Pauline Hanson says the solution to Australia’s housing crisis is simple: read her three-step solution that she says the majority of Aussies support
- Pauline Hanson has called for migration to be reduced
- One Nation leader says it’s a solution to the housing crisis
- She claims that her party’s position is supported by most voters
Pauline Hanson has called on the Albanian government to curb immigration and ban foreign ownership of homes.
Speaking out on Wednesday, the One Nation leader highlighted a recent poll that she says shows the majority of Australians support her policies on immigration, foreign investment and access to super to solve the housing crisis.
The poll, which surveyed 1,138 people, found that 59 per cent of Australians supported a reduction in immigration until there was ‘sufficient affordable housing’.
About 68 percent of respondents also supported further restrictions on foreign investment in real estate, 60 percent voted for a rent freeze and 56 percent wanted the government to allow people to access their super to buy a house.
One Nation leader Pauline Hanson (pictured) says her party’s position on cutting immigration to solve the housing crisis is supported by most Australians in the latest Essential poll
PAULINE HANSON’S THREE-STEP SOLUTION TO RESOLVE THE HOUSING CRISIS
1. Immigration capped
Reduce immigration to ‘sustainable levels’ so demand for housing would ‘reduce significantly’
2. Prohibition of Foreign Ownership of Homes
Ban foreign ownership of all properties, both new and established, and give foreign owners 12 months to exit the market. “With a critical shortage of housing stock in Australia, we need to stop selling properties to non-residents and non-citizens,” says Hanson.
3. Let Aussies use their super to buy a house
Give Australians access to extra money in their retirement to buy a home.
“The Essential survey released yesterday clearly shows that Australian voters understand that record immigration is impacting housing availability and affordability,” she said.
‘Since before the last election, I have been advocating for less immigration to reduce the demand for housing.
Our policy also includes prohibiting foreign ownership of housing – as New Zealand and Canada have done – to increase the supply of housing in Australia.
“One Nation’s policy also includes allowing Australians access to their Superannuation to buy a home, and the poll supports this with 56 per cent of voters favoring access.”
Senator Hanson, however, said her party disagreed with most voters’ position to freeze rents — a position echoed by the Greens.
The One Nation leader explained she was against this because she wanted to ‘incentivize Australians to invest in long-term housing, not discourage them’.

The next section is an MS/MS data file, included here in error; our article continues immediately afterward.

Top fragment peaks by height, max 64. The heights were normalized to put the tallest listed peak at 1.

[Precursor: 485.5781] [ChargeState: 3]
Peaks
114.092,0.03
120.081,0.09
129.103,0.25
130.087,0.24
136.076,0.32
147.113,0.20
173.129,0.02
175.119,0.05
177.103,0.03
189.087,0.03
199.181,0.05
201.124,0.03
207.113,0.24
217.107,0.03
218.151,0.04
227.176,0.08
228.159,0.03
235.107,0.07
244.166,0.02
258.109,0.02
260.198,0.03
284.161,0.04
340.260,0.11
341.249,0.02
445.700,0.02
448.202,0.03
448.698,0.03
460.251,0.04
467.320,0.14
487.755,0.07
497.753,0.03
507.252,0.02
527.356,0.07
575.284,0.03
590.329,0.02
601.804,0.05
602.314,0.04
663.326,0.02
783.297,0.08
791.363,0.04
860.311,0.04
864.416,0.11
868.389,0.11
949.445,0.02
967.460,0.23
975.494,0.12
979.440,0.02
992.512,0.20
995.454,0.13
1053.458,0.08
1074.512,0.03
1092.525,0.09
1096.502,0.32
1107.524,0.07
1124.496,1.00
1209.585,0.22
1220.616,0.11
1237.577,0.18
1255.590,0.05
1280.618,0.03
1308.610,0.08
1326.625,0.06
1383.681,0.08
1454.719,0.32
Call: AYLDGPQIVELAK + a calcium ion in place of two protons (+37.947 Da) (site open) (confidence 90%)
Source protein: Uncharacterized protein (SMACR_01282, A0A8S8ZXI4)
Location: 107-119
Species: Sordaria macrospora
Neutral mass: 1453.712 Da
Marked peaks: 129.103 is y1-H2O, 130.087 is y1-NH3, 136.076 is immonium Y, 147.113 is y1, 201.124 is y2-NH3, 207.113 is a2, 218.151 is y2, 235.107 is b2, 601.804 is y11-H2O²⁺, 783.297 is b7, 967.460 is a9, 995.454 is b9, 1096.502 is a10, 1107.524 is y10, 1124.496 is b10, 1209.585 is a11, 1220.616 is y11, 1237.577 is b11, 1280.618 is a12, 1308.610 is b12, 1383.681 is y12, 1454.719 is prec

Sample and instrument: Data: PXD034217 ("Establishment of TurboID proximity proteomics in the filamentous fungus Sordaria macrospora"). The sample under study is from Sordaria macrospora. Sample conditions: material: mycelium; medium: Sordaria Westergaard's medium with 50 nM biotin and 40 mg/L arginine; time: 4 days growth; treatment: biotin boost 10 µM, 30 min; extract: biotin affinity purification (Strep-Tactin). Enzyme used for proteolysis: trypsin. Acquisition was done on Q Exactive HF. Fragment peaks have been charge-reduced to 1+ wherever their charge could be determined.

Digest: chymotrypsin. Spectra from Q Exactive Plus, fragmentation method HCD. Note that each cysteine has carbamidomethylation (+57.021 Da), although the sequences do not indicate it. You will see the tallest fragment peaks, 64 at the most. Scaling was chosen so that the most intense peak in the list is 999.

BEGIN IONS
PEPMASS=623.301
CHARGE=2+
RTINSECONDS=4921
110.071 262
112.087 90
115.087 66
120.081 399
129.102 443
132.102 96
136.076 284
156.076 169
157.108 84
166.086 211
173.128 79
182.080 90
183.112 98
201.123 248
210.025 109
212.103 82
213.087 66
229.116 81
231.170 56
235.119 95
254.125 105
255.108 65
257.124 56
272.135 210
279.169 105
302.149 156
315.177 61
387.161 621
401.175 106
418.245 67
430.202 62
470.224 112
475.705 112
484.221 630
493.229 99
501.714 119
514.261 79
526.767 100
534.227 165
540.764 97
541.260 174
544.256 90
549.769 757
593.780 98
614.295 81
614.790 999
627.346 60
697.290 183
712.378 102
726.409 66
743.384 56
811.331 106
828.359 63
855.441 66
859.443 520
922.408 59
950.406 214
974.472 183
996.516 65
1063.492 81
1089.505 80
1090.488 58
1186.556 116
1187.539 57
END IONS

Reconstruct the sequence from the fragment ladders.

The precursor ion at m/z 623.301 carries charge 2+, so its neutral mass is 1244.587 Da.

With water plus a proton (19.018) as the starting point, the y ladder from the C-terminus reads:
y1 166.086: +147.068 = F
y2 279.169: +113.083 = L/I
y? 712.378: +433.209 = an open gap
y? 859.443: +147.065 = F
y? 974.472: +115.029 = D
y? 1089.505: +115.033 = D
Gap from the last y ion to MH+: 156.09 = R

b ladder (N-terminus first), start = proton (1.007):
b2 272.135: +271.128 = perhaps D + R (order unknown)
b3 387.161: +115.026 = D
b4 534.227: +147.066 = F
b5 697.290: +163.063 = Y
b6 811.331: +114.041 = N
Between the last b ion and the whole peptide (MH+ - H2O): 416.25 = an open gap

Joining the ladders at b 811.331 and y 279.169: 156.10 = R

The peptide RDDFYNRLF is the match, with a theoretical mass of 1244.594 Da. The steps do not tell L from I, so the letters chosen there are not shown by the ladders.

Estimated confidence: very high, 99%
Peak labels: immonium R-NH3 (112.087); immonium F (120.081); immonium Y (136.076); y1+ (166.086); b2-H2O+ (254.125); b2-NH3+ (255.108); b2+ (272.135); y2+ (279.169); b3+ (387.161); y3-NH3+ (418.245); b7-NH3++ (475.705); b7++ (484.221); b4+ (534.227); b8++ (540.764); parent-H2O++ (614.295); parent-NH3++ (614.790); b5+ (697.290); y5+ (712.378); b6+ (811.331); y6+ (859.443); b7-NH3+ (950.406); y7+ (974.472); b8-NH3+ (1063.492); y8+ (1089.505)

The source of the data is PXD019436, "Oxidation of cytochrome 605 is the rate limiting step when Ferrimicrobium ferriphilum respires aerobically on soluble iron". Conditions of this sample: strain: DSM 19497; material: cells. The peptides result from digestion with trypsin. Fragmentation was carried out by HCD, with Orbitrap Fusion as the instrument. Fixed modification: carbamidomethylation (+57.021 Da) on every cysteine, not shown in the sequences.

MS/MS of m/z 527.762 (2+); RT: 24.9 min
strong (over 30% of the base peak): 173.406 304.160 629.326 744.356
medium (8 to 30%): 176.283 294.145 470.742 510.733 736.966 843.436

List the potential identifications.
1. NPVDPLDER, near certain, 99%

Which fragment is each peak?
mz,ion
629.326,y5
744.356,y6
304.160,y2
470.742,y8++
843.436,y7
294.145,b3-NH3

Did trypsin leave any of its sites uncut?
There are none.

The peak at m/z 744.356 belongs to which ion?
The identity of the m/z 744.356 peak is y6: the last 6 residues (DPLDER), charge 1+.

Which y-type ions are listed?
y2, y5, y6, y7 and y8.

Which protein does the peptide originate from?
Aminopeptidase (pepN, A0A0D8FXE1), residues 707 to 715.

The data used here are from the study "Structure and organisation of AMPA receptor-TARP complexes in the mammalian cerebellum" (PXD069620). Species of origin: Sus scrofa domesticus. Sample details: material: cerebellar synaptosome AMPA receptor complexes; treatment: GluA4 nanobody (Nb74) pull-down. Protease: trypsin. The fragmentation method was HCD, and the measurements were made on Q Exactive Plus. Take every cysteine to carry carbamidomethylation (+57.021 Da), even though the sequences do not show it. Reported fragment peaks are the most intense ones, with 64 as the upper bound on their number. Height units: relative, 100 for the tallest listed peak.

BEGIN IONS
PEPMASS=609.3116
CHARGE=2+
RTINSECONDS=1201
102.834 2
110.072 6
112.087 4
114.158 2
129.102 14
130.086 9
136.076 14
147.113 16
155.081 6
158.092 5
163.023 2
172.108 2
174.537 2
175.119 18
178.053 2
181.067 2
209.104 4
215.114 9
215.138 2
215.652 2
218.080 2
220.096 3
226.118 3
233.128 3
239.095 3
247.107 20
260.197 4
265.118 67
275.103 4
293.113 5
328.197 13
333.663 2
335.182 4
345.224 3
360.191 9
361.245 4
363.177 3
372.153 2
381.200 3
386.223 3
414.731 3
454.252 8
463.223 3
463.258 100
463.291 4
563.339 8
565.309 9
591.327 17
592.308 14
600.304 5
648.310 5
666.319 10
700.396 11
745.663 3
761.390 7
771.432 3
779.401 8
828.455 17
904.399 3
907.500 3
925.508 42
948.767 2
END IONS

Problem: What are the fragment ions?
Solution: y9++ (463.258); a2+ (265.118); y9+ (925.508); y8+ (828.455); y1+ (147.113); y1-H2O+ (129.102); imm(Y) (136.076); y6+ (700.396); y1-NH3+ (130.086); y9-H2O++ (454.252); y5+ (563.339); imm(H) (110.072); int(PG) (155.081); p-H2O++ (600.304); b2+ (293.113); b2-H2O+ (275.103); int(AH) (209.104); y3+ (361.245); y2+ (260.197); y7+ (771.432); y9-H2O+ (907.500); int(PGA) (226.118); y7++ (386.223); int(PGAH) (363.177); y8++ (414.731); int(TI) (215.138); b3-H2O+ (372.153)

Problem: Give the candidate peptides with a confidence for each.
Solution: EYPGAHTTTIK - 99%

“The Albanian government will ignore voters’ support for less immigration,” she said, aiming at the prime minister.
“The Prime Minister is determined to bring a record number of immigrants to Australia, with 715,000 new people coming to Australia this year and next.”
The poll found that 59 per cent of Australians favored a reduction in immigration until there was ‘sufficient affordable housing’
Senator Hanson said this was the “biggest two-year population increase in Australian history, powered by Labor as the country struggles – and fails – to accommodate the people who already live here.”
‘The housing and rental crisis is a simple economy: too little supply and too much demand. Our policies increase supply and decrease demand,” she added.
“It makes sense, and it’s clear that voters agree.”
Senator Hanson made the same argument in March, when it was originally revealed that more than 300,000 migrants were expected to arrive in Australia this year.
She told Daily Mail Australia: ‘Most Australians do not support high levels of immigration and One Nation wants to hold a national plebiscite on the issue so that the major parties can show this unequivocally and introduce immigration policies that reflect what voters want. instead of what big retailers want.’
“The treasurer is on board with the big retailers and other big companies, ignoring the electorate – most of us just don’t want a great Australia.”
The Treasury Budget papers predict a record 400,000 migrants arriving in Australia in 2023-2023, followed by another 315,000 in 2023-24.
The rental vacancy rate in Australia’s capital stands at a very tight 1.2 percent, leading to a 20.7 percent increase in rents over the past year, data from SQM Research showed.